How to Deal With Unwanted "Mum" Advice
Once you’ve announced you’re pregnant there is no getting away from it.
People will give you advice whether you want it or not. Some will give great advice, some will leave you reeling, and a lot will make you feel patronized but, remember, advice is often offered with kind intentions…
It is really difficult to not be sensitive when you’re pregnant--I personally was particularly sensitive when I had a newborn baby. But of course you’re sensitive! You’re exhausted and hormonal, adjusting to life with another human being completely reliant on you for survival, and you have no idea what you are doing most of the time! It's a lot to handle.
When being given advice you can either:
1) Take all the advice you can get
It's overwhelming having a new baby and there’s a lot of information to make sense of. Take the advice you get on routines, sleep training, winding etc., because it could all work wonders for you and your baby.
2) Get offended
I think we’ve all been here to some extent, especially when we feel patronized and I think as a first-time Mum, it is going to happen at some point. We are exhausted, hormonal, and wanting to do the very best for our babies. Chances are we will be sensitive.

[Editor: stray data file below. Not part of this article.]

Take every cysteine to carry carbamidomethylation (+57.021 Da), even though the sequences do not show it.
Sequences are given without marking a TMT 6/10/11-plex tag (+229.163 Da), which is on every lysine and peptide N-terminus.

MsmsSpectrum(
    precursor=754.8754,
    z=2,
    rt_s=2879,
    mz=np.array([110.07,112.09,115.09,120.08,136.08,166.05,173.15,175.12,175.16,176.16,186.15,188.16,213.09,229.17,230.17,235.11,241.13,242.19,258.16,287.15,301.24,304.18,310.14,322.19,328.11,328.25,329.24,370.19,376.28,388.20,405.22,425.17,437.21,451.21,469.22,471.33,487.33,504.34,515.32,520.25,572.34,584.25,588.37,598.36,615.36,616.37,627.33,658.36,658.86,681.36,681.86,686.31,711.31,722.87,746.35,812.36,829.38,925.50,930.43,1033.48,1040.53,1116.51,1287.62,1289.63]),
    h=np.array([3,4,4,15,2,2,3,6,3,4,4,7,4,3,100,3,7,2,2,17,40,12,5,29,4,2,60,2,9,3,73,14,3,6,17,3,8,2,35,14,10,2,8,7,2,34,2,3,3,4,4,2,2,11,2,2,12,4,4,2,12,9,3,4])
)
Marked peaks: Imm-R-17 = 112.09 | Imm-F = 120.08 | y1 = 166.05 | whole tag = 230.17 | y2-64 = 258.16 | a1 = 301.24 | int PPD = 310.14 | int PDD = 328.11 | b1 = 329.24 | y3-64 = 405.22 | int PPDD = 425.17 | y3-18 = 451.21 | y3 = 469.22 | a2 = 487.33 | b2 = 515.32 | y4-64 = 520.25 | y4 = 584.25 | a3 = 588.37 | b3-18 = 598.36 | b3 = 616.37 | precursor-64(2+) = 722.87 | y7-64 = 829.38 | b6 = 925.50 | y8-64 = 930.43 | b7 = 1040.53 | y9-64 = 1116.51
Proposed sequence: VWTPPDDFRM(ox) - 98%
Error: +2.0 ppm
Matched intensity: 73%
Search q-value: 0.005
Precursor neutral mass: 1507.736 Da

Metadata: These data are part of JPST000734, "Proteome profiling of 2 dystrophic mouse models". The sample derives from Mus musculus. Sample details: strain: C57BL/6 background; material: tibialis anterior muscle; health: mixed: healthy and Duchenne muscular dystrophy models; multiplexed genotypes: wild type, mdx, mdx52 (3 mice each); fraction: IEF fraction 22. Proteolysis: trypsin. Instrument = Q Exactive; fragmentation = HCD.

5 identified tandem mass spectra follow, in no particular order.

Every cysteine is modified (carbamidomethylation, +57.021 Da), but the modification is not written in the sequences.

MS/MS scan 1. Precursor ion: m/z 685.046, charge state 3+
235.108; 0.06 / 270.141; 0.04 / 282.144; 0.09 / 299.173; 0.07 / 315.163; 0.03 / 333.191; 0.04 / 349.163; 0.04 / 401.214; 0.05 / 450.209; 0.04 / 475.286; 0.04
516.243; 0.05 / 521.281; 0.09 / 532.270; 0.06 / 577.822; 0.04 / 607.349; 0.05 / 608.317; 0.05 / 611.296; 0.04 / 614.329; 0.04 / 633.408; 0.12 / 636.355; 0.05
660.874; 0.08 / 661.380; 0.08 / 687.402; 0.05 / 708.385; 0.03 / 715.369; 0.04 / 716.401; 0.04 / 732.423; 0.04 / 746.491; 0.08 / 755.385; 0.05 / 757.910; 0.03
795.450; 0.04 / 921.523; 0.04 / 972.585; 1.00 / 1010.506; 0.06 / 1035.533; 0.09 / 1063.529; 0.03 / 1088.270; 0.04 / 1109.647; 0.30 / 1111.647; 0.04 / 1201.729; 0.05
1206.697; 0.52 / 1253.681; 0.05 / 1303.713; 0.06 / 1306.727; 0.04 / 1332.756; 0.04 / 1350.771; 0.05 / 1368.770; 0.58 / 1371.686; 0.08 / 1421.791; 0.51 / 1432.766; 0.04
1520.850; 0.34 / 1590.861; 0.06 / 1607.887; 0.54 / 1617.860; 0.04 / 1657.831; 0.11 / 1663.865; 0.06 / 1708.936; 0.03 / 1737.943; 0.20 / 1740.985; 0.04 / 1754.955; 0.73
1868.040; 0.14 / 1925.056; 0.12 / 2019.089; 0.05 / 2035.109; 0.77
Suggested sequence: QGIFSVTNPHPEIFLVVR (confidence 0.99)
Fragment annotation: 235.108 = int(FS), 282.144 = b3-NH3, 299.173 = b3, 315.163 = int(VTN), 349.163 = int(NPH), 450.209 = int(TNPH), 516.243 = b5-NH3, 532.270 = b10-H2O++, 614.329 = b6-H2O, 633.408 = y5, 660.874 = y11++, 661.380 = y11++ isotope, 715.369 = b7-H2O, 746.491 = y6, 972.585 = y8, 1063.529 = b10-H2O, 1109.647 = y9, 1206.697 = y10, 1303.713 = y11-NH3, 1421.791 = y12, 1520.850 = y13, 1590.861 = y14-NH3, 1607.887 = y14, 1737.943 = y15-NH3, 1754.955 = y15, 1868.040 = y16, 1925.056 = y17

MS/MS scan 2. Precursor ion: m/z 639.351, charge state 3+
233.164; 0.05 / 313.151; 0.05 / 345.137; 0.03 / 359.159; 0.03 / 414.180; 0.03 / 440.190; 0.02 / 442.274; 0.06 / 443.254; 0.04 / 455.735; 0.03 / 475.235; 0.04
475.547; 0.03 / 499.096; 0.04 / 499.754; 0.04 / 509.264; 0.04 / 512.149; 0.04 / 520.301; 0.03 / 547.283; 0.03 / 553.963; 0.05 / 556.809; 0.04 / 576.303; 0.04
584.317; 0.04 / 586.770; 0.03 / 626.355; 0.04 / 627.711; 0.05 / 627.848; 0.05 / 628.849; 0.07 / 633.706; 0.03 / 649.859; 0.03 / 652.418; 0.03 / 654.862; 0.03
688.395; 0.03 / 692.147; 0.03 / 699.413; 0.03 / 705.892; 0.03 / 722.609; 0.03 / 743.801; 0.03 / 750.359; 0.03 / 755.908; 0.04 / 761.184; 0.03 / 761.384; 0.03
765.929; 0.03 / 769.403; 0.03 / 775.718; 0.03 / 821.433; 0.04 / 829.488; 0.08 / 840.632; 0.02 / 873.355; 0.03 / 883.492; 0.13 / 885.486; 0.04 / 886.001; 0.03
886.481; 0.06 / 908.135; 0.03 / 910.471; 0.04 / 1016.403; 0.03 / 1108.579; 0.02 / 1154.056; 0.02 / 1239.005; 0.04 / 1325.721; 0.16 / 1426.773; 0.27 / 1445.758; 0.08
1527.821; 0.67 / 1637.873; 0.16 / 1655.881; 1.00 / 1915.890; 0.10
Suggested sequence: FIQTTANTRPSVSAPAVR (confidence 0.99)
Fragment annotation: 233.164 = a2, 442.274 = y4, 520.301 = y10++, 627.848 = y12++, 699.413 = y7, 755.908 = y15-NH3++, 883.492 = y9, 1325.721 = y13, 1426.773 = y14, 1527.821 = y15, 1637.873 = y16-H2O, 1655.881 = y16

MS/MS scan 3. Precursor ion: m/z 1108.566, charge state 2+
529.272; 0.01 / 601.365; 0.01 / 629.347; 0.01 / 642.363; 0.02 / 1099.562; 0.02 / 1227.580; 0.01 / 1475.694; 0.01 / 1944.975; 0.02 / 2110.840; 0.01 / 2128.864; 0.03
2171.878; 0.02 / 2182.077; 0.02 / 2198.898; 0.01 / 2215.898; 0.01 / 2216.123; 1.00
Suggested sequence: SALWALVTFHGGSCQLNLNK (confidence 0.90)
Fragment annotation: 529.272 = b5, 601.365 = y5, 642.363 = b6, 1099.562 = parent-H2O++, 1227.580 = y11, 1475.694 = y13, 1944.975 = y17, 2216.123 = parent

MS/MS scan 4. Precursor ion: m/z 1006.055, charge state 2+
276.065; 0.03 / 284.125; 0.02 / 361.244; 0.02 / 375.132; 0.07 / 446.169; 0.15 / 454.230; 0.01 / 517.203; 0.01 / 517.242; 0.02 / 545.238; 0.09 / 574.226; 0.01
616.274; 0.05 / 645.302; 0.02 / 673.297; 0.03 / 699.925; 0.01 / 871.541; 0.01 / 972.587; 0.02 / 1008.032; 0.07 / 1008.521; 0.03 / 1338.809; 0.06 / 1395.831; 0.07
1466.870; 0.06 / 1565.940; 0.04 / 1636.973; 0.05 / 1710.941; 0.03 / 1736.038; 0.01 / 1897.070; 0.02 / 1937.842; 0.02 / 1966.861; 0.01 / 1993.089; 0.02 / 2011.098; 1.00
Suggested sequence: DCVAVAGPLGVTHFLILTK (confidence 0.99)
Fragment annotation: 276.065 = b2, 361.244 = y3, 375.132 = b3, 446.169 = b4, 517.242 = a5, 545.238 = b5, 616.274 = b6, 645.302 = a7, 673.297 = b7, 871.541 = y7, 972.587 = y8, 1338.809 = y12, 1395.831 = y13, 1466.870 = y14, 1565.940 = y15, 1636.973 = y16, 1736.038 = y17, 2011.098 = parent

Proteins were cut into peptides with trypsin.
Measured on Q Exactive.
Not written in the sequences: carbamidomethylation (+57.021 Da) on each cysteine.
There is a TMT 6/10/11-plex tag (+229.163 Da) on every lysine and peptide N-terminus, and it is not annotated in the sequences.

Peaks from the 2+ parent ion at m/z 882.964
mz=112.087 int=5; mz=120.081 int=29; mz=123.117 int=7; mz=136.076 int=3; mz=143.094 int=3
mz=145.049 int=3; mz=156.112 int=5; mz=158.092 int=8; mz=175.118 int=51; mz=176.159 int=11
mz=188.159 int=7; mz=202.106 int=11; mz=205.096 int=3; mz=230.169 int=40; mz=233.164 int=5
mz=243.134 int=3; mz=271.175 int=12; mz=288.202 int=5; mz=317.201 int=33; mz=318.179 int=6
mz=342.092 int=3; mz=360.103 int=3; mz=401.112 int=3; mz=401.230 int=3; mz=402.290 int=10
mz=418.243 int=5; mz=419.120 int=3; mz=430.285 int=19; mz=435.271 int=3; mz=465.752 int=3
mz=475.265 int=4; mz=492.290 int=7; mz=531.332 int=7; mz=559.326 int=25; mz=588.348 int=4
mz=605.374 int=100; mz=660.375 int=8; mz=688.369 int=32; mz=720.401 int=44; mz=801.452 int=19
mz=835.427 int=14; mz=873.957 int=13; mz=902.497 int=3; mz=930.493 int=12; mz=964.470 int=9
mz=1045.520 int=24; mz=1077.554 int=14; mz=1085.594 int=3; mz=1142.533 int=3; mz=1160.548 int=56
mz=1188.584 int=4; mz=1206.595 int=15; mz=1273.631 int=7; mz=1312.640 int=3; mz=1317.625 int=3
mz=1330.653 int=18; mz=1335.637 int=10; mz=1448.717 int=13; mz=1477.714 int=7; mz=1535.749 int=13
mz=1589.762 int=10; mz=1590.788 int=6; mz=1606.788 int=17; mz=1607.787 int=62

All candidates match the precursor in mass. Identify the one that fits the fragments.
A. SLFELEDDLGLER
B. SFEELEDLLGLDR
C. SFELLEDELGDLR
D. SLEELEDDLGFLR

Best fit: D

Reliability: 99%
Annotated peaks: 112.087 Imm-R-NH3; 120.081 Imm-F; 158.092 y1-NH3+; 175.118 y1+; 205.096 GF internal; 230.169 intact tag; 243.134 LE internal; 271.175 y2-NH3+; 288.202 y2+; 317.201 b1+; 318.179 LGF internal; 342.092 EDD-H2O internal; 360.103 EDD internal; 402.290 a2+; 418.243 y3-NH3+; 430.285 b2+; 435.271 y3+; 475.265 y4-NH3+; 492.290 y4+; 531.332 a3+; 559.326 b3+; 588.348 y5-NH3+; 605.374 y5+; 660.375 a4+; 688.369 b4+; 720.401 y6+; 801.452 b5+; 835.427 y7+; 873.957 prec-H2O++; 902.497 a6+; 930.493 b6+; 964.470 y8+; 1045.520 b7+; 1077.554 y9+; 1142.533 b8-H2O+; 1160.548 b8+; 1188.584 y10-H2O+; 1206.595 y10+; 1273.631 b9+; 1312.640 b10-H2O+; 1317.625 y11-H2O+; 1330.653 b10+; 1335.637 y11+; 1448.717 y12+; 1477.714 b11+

3) Ignore it
If you don’t want advice but are given it anyway, politely listen and then discard the information. You will know what is right for you.
I tried really hard to not feel patronized by whatever advice I was given, I always tried to take advice wherever I could but I did sometimes react to other Mums assuming they knew best.
I did have a situation when I couldn’t help but react:
When my baby was 5 weeks old she became very fussy when taking a bottle whilst out. I couldn’t understand why, she had always been very easy to feed up until this point.
One Friday afternoon we were out with her and she needed feeding so we stopped at a friend’s house for convenience. I took the prepared formula, put it in her bottle and gave it to her, a bit anxious at how she might take it…
She cried, moaned, arched her back… I was anxious and embarrassed.
My friend looked pityingly at me and said “do you want me to do that?”, as my partner sat next to me.
With that one sentence, I was crushed.
The intention was probably kind, veiled with the belief that it was my fault that my daughter wouldn’t drink her milk. She obviously felt that, based on her experience, she could do it better.
I was so offended.
Turns out my daughter had developed a tasted for warm milk and would no longer take anything else. I figured this out quickly and we never had another issue.
It was a small problem which was resolved and I was proud that I had figured it out.
10 months on I can look back at that situation and realise that perhaps I was overly sensitive but at the time my confidence was knocked. I was very hormonal and any presumption by another Mum that they could do it better upset me.
Perhaps Mums who offer advice (and only do so kindly) should consider how a new Mummy may react to help and advice before offering it--is it really the best thing to do in that situation? The answer will change each time.
If you do find yourself feeling embarrassed, patronizing or offended, take a step back, breathe and remember that all help and advice really is offered with good intentions.
If the advice isn’t offered kindly, ignore them!
1) take the advice 2) be offended 3) ignore…
Or do a mixture of all three, but for your own sanity, don’t be like me and get offended; try 1) and 3)!